This inability to speak is not evident in Lowther’s next project, the conceptually and architecturally adventurous Rope Reconstructed. The work explores the hidden spaces of homosexuality in Alfred Hitchcock’s Rope. Rope itself was a complex film, famous in part for Hitchcock’s uses of architecture and set design which allowed for the film to be shot in a series of continuous takes. For Lowther, however, the significance of the film lay not in the architecture of the space, but in the psychoanalytical space of gay experience.
If you are unfamiliar with the film, its plot, at the most basic level, revolves around two men, Brandon and Phillip, a gay couple, who engage in the murder of one of their classmates. Their motivation comes, in part, from a statement a former prep school teacher had made about the perfect murder, and their misguided interpretations of Friedrich Nietzsche’s philosophy and the idea of the overman. In the stage version of the play, written by Patrick Hamilton, the relationhip between the characters is evident, but in Hitchcock’s version it is simply implied.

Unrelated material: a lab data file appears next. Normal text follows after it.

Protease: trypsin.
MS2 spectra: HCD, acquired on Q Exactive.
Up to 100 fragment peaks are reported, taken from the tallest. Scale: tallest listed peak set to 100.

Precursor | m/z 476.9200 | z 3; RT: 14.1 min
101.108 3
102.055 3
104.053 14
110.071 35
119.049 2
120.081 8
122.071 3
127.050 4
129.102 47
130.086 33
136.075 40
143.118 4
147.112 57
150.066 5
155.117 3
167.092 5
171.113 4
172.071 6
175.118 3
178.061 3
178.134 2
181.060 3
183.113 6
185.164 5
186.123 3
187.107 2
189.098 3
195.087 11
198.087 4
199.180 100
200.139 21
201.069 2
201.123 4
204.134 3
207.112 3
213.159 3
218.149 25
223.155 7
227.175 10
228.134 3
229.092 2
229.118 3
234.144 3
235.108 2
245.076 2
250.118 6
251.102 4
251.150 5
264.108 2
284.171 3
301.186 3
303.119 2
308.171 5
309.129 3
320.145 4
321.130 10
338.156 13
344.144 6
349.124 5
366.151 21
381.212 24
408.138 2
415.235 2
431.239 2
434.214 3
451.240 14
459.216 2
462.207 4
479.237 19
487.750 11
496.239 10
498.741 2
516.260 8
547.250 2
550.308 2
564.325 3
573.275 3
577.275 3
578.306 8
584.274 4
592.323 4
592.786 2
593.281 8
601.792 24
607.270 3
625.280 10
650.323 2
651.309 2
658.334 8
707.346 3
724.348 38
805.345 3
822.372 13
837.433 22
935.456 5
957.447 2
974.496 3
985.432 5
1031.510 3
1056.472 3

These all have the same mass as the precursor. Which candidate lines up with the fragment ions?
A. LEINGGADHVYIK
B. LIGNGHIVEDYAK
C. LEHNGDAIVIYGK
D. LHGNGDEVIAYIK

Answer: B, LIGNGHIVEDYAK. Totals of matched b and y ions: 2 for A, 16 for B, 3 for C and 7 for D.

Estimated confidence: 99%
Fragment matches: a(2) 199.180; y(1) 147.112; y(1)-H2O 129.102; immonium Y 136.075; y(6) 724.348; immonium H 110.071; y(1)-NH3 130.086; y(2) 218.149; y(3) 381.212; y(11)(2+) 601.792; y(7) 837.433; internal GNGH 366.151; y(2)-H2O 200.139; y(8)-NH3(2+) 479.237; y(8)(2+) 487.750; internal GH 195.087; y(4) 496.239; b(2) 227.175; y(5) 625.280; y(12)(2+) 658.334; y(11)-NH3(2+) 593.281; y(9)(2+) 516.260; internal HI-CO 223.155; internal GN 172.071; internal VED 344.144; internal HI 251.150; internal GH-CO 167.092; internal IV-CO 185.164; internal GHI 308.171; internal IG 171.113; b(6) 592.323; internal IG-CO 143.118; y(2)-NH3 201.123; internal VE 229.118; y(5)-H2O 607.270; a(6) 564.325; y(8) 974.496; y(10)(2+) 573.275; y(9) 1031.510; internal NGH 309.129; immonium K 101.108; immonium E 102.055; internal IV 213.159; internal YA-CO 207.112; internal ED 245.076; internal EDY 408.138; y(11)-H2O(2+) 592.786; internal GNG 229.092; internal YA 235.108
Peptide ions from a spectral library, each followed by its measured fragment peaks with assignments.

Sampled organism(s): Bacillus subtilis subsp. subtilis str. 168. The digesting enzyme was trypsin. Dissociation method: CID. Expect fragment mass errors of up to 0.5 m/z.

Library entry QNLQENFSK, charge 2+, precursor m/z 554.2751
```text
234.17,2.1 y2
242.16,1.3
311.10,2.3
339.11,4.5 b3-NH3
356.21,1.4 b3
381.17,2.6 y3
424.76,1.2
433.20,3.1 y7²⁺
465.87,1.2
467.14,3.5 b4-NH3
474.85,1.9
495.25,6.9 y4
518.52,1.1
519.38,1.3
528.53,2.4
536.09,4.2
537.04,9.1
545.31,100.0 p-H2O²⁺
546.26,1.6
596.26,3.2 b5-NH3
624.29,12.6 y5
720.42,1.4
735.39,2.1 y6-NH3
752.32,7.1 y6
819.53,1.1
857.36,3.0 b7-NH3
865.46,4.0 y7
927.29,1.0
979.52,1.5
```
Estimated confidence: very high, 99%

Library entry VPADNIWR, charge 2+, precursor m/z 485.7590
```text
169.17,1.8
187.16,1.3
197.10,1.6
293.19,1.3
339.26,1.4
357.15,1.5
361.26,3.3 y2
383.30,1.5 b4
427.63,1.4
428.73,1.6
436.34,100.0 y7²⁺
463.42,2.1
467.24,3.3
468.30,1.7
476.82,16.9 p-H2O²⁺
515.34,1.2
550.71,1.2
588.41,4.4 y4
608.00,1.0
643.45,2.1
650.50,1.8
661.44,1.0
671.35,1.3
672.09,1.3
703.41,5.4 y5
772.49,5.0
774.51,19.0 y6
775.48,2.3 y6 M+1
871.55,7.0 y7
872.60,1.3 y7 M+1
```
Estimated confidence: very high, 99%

As a result, Lowther conceptualized a visual extension to scene that Hitchcock has revealed. He commissioned a scale model of the apartment, and included their shared bedroom, an architectural element that never appears in the film. As he rightly observes, this second bedroom is crucial to the late-1940s ambiguity of their sexuality, remarking that “[o]ne bedroom would be suspicious, but a second bedroom has the ability to project the image of platonic living arrangements, as long as the details of the bedroom confirm this convincingly.” Their relationship is, with hindsight, evident throughout the film, but only made apparent through subtleties like an alarm clock on each bedside table.
In Rope Reconstructed, we become complicit voyeurs who are witnessing a scene that takes place before the arrival of their victim. We see them packing for a trip, and what we encounter is the seed of their homicidal event. Philip goads Brandon with suggestions of a dalliance, in a sense taunting him with suggestions of sex, but Brandon inverts the veiled threat, creating something entirely more menacing.